• That leaves you with scenarios like family members at the same address. I'd say that checking that either needs an in-person check or perhaps using a phone call to catch out the person (i.e. if you phone and ask for the putative customer, when they know nothing about the application that's a fair indication there's a problem :) )
  • If you really want high level assurance and the profile of your customers is such that they would accept this kind of checking (I'm thinking something like high-end private banking), you could have an in-person meeting and as @david-houde mentions above gather a biometric identifier that can be compared against future registrations.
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+1 For the credit check. Great way to verify the residence address. –  Adnan May 19 '13 at 10:42
    
@Adnan Credit check only works if the person is still "on the grid." For instance if you lose your job and are self employed and move somewhere (in with family), but do not start new service that requires a credit check (activation of utility), your credit will likely not be updated to reflect the new address. –  AbsoluteƵERØ May 19 '13 at 15:17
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@AbsoluteƵERØ yeah that's why for this question I recommended rejecting people who no-score on the Credit check. Loses you customers but helps avoid fraud :) (although you don't just lost "off the grid" people, in the UK they're really slow at adding new estates, so people in new houses get it too) –  Rоry McCune May 19 '13 at 15:23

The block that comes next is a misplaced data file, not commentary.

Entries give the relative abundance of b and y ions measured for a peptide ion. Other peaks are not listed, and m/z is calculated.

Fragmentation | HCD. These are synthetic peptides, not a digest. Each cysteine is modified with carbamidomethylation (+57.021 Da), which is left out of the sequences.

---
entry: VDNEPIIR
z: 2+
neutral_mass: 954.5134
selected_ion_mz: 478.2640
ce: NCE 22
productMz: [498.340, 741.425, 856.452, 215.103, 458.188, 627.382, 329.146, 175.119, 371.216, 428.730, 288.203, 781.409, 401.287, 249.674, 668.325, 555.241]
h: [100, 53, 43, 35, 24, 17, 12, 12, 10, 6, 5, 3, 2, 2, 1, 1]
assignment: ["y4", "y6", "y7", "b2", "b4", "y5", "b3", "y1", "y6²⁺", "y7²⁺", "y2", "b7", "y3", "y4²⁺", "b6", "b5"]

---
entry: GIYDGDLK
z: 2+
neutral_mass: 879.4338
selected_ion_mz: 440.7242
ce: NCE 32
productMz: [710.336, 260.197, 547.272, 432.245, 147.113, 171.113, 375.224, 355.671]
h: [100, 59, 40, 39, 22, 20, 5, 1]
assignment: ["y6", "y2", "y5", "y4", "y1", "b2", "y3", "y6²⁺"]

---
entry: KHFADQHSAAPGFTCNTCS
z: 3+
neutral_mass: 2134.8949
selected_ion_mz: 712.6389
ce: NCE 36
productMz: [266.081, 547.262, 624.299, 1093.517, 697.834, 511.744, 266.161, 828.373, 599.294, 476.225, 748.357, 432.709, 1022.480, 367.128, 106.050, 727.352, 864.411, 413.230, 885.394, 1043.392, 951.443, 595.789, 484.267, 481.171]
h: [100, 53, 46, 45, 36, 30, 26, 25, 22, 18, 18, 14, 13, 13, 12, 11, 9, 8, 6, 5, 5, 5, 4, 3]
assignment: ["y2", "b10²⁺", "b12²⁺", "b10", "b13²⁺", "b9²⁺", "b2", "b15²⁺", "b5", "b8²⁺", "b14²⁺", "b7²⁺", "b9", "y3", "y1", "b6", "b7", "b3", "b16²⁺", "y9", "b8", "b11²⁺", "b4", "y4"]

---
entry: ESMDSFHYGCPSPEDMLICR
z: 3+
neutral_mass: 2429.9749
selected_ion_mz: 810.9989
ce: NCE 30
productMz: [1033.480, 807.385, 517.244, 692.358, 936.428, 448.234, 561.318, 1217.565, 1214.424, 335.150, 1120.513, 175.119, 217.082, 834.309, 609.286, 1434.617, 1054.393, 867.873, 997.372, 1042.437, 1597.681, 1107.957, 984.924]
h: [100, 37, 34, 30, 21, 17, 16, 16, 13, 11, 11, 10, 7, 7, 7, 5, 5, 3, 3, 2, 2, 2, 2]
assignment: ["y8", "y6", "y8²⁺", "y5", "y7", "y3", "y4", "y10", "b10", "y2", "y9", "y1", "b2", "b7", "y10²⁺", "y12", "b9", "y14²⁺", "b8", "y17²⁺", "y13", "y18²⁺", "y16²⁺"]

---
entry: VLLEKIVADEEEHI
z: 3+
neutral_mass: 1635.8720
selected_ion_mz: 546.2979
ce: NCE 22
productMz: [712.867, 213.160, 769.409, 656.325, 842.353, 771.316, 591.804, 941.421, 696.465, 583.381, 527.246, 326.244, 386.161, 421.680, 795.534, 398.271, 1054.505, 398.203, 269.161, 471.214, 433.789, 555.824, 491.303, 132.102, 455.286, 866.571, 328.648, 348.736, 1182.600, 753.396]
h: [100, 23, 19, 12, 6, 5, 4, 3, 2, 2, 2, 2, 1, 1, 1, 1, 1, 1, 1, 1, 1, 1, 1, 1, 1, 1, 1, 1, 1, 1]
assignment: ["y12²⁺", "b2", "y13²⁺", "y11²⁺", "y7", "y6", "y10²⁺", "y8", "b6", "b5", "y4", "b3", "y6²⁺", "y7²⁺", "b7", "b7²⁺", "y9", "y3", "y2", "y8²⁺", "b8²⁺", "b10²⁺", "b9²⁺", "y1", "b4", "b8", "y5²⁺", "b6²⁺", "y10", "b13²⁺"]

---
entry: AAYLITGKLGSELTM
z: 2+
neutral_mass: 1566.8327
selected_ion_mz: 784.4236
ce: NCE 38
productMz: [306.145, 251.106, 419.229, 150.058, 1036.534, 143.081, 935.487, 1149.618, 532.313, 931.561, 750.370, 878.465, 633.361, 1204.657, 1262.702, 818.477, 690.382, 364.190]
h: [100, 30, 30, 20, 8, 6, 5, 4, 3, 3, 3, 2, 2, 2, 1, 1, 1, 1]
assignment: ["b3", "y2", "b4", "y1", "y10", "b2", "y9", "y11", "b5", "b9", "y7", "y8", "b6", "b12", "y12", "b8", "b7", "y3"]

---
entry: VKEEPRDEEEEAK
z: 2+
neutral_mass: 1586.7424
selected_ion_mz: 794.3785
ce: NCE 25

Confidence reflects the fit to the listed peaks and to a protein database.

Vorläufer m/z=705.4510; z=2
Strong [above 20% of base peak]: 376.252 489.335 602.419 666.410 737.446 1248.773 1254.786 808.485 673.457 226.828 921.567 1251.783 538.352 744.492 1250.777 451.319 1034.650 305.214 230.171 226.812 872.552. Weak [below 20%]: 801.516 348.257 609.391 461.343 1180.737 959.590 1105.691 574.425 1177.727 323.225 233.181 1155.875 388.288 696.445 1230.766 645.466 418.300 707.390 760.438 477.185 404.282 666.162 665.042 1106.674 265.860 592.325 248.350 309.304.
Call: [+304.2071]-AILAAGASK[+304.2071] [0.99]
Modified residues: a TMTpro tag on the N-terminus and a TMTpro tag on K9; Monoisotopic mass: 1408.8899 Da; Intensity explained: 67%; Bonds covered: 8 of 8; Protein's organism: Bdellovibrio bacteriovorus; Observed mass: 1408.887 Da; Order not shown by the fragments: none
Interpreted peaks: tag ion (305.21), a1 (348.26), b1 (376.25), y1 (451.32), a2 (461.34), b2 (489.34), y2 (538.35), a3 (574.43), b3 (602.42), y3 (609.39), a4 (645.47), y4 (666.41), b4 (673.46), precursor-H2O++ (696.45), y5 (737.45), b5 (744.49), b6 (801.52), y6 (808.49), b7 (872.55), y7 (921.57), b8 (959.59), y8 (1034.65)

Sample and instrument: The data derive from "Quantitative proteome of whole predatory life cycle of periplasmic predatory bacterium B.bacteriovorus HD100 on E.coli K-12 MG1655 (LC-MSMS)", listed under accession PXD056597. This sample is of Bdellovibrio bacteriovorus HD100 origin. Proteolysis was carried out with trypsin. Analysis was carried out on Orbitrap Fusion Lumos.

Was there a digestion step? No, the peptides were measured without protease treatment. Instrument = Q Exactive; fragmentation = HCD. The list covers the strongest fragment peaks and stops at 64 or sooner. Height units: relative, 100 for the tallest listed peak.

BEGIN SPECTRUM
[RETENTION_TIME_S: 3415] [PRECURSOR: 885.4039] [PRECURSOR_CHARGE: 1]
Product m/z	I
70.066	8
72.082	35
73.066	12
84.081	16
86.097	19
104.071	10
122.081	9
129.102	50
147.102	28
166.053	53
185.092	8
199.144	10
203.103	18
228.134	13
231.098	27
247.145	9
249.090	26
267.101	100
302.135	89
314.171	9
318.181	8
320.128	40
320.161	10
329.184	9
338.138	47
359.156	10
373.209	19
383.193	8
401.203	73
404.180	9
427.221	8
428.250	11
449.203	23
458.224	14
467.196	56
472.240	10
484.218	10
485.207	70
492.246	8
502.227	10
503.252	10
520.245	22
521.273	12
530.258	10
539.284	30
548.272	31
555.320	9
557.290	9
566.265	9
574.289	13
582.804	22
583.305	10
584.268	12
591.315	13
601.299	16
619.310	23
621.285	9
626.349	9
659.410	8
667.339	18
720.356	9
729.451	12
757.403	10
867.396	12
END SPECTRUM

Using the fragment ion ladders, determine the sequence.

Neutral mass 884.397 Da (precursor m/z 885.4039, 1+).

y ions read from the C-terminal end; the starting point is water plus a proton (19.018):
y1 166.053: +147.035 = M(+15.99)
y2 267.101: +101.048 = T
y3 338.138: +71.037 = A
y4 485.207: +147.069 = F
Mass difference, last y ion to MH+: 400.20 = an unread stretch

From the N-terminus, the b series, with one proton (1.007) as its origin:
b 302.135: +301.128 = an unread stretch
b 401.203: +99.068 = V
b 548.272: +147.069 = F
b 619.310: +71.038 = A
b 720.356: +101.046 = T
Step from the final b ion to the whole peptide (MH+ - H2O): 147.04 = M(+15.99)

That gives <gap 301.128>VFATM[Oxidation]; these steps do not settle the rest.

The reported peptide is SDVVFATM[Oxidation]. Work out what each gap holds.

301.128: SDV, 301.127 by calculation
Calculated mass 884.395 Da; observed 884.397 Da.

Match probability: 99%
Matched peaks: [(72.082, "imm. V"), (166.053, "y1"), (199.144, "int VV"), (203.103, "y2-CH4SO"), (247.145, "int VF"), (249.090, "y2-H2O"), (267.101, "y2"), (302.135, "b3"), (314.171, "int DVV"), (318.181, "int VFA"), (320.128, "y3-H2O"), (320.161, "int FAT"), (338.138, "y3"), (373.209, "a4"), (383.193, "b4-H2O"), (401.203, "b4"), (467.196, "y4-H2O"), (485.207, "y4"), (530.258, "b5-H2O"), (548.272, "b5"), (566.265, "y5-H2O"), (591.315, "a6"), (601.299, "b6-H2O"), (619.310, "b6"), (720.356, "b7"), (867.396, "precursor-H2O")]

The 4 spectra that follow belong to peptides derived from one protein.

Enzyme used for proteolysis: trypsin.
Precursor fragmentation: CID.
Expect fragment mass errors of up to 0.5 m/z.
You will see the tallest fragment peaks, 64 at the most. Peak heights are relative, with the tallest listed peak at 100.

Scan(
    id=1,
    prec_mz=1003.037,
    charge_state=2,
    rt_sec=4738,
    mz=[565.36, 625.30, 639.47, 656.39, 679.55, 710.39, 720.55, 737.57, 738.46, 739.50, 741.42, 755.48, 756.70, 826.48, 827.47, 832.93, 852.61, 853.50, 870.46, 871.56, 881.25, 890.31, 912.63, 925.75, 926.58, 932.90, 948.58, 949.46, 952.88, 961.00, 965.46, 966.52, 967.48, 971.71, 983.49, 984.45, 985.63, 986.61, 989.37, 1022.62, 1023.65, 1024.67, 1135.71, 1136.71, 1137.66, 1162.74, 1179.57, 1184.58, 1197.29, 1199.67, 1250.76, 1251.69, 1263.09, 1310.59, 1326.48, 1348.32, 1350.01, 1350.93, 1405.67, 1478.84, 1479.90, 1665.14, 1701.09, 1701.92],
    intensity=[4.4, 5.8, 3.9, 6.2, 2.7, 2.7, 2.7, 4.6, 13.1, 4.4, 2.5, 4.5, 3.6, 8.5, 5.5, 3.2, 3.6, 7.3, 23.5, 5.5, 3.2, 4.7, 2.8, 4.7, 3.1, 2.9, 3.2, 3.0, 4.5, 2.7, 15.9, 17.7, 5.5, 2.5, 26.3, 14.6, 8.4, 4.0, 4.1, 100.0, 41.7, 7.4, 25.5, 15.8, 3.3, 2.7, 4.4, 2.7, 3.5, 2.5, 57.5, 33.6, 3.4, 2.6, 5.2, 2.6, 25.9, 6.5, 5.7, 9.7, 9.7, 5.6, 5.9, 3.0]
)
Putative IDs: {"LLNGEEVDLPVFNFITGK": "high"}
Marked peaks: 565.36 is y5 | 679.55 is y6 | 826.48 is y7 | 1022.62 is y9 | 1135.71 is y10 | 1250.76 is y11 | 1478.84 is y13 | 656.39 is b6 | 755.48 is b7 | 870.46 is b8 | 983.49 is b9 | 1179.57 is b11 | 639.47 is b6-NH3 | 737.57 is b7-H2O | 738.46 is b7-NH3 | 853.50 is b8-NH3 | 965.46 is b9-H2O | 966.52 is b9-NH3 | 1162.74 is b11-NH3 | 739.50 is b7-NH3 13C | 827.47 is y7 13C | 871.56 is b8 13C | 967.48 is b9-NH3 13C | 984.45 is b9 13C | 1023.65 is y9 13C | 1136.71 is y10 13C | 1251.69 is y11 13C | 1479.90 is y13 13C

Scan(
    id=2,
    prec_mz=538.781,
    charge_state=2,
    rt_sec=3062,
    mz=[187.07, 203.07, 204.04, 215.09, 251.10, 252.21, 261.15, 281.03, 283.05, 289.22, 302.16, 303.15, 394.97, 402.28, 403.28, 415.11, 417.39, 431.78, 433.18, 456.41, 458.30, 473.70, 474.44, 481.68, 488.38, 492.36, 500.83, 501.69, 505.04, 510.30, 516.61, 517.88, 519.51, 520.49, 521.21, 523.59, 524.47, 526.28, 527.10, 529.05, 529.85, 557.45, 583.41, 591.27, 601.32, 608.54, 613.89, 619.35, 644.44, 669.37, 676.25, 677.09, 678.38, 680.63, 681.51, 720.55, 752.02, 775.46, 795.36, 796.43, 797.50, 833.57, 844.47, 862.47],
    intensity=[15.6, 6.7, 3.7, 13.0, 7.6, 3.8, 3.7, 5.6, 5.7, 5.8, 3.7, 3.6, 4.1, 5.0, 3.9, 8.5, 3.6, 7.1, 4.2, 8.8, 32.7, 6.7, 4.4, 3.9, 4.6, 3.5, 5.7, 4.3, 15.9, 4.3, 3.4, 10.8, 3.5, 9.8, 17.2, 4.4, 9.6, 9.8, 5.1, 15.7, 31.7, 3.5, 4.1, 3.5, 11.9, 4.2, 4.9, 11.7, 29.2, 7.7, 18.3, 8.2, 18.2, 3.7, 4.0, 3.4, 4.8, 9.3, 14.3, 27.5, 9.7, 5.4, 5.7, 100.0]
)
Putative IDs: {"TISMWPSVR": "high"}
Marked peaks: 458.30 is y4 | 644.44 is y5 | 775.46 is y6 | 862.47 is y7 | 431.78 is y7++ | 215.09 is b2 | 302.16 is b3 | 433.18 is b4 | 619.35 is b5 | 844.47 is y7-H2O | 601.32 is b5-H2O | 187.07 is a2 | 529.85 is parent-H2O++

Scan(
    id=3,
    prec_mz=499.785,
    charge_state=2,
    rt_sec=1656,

In the US if they're still paying their existing bills (credit cards and car payments) they may still have a good credit score. The only thing that changes residence is filing for new credit with a new address. Even changing a mailing address can be considered temporary here, so it may not to show up on a credit report. Credit changes in the US can be triggered by New Credit cards, auto insurance new service, new utilities such as electric or phone, new car purchase, mortgage signing, major lending, and new job history. –  AbsoluteƵERØ May 19 '13 at 15:32

The problem is with the phrase identity itself.

Technically Possible with History

There is no way to do this without using some sort of biometric verification. Retina scans would in theory be the only way (since you would not be able to replace an eye [2010]). If you were to do something like blood tests, even then in the case of twins they would carry the same DNA. Also blood transfusion recipients can also carry the DNA of their donors. More on DNA and transfusions. This is all provided that some other form of identification was used when the DNA was taken. The only way for this to be fool-proof is at the time of birth when someone in the room is verified taking DNA, a retina scan, and fingerprints at the moment of birth. At the point it's logged, then it can be tracked as verifiable.

This is only the case provided the persons in the room have been tracked and verified in the same way.